- About this Journal ·
- Abstracting and Indexing ·
- Aims and Scope ·
- Article Processing Charges ·
- Articles in Press ·
- Author Guidelines ·
- Bibliographic Information ·
- Citations to this Journal ·
- Contact Information ·
- Editorial Board ·
- Editorial Workflow ·
- Free eTOC Alerts ·
- Publication Ethics ·
- Reviewers Acknowledgment ·
- Submit a Manuscript ·
- Subscription Information ·
- Table of Contents

Advances in High Energy Physics

Volume 2013 (2013), Article ID 803735, 9 pages

http://dx.doi.org/10.1155/2013/803735

## Cosmological Dynamics of a Hybrid Chameleon Scenario

^{1}Research Institute for Astronomy and Astrophysics of Maragha (RIAAM), P.O. Box 55134-441, Maragha, Iran^{2}Department of Physics, Faculty of Basic Sciences, University of Mazandaran, P.O. Box 47416-95447, Babolsar, Iran

Received 8 December 2012; Accepted 12 February 2013

Academic Editor: Joseph Formaggio

Copyright © 2013 Kourosh Nozari and Narges Rashidi. This is an open access article distributed under the Creative Commons Attribution License, which permits unrestricted use, distribution, and reproduction in any medium, provided the original work is properly cited.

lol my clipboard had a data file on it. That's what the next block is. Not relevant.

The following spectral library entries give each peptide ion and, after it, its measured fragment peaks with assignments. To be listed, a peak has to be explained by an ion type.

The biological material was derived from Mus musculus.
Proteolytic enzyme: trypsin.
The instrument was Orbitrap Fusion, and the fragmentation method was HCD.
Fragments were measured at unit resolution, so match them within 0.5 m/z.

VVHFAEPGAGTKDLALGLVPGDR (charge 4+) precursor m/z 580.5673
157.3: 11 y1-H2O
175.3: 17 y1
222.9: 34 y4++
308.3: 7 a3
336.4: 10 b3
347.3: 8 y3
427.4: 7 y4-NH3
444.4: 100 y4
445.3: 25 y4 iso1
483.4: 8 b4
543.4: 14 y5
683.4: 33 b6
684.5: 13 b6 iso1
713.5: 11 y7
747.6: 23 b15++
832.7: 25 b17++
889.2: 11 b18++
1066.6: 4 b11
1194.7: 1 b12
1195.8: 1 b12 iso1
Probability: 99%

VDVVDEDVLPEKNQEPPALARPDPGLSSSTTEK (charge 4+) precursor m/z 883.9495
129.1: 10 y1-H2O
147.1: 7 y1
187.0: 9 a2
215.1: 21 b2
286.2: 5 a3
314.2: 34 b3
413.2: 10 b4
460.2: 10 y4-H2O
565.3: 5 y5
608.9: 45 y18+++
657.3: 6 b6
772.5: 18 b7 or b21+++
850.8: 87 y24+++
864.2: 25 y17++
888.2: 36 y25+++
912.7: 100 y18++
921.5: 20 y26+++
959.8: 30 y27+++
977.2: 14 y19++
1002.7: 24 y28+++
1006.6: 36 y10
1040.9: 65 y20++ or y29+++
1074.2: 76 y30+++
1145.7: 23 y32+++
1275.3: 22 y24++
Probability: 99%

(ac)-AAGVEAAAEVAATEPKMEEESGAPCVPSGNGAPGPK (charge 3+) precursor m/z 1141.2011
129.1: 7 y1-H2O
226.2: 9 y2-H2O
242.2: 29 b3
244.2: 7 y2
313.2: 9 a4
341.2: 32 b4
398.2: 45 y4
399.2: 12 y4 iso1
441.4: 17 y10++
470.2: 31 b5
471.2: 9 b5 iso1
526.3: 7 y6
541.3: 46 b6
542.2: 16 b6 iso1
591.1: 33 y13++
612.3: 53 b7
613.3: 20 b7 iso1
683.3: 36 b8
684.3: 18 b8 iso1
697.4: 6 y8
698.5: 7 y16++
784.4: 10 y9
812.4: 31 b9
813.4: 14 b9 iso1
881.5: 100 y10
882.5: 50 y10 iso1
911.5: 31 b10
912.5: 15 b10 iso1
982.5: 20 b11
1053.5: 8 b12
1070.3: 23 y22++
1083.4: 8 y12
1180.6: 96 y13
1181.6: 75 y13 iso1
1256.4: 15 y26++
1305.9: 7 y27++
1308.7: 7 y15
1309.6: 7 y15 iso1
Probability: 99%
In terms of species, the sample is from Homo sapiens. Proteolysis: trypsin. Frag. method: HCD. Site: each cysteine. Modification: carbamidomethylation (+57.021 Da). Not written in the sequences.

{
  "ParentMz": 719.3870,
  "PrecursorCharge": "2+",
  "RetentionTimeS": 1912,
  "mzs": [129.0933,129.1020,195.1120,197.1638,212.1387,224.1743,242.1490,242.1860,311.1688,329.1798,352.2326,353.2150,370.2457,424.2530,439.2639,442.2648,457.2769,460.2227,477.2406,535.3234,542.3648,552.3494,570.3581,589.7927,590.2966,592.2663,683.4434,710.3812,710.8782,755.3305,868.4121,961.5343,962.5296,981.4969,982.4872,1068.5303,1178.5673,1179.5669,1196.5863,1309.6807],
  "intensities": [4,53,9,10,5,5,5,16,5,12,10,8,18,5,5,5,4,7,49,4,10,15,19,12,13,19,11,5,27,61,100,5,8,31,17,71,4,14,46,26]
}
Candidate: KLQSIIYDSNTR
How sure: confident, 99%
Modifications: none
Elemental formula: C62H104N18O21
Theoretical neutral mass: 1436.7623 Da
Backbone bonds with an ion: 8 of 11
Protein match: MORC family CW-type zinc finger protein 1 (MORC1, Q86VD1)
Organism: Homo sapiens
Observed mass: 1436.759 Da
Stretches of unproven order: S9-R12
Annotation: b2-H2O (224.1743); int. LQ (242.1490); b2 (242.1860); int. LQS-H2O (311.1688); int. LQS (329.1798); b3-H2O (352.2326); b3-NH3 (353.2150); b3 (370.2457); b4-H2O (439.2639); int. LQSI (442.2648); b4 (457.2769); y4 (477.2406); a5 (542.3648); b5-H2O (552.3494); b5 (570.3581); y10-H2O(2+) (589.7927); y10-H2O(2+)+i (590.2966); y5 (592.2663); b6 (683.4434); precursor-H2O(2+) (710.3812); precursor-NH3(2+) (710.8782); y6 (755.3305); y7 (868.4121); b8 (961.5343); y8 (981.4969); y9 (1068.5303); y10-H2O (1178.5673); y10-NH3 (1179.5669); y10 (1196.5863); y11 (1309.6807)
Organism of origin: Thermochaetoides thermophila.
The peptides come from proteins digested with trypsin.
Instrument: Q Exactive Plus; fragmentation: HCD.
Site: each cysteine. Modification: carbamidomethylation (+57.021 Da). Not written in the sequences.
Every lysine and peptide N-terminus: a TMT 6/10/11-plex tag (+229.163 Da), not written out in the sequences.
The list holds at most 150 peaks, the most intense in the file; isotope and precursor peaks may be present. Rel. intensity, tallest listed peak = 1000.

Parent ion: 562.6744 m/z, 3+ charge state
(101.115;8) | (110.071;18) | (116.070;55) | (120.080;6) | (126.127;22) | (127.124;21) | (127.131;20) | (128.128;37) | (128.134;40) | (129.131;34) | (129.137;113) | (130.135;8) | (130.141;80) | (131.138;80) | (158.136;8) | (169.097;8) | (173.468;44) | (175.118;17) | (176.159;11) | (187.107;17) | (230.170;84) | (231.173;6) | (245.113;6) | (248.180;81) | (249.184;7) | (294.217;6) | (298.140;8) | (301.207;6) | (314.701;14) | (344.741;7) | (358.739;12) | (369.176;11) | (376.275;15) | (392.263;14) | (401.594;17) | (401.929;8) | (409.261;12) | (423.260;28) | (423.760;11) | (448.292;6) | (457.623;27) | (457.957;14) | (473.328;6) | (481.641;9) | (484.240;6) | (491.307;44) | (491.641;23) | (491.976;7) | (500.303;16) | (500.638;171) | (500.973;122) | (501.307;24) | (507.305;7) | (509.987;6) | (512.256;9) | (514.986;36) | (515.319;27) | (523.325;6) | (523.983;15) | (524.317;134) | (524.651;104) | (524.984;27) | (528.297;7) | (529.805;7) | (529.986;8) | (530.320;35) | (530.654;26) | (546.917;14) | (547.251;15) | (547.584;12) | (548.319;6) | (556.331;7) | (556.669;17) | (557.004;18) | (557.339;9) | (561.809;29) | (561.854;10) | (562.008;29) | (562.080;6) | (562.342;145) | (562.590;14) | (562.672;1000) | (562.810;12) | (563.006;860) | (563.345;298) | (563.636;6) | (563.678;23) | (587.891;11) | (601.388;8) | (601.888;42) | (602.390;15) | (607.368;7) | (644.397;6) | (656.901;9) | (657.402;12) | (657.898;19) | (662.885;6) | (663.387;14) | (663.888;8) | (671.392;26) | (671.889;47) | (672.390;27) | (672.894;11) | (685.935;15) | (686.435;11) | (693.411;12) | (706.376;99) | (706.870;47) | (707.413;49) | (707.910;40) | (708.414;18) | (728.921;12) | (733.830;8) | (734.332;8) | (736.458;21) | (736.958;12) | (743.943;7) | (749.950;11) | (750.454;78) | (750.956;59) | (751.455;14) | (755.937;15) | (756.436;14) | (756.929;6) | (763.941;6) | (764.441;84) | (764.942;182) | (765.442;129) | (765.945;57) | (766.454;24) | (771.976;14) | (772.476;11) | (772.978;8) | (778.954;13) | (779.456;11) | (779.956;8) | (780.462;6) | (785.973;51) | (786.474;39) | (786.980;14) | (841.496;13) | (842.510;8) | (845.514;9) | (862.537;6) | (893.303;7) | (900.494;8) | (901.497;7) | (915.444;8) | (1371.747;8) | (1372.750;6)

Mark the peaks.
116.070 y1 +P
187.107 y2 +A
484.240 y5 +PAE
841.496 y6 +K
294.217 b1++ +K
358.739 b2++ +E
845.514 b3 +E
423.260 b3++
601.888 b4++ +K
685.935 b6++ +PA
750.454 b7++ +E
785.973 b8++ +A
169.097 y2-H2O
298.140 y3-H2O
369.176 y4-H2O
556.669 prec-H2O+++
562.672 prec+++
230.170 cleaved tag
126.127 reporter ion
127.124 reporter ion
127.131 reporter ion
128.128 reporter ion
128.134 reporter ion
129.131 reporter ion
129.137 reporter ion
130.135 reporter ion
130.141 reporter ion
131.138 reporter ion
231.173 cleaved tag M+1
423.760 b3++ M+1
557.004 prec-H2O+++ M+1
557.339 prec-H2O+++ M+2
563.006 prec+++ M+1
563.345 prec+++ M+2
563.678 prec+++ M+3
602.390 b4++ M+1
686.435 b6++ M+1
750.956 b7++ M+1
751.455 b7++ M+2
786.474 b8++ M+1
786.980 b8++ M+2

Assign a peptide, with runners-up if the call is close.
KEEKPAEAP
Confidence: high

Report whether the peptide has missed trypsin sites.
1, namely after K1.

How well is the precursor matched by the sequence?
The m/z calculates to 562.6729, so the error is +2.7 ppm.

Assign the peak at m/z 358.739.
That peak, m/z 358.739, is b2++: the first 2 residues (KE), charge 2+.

#### Abstract

We consider a hybrid scalar field which is nonminimally coupled to the matter and models a chameleon cosmology. By introducing an effective potential, we study the dependence of the effective potential's minimum and hybrid chameleon field's masses on the local matter density. In a dynamical system technique, we analyze the phase space of this two-field chameleon model, find its fixed points and study their stability. We show that the hybrid chameleon domination solution is a stable attractor and the universe in this setup experiences a phantom divide crossing.

#### 1. Introduction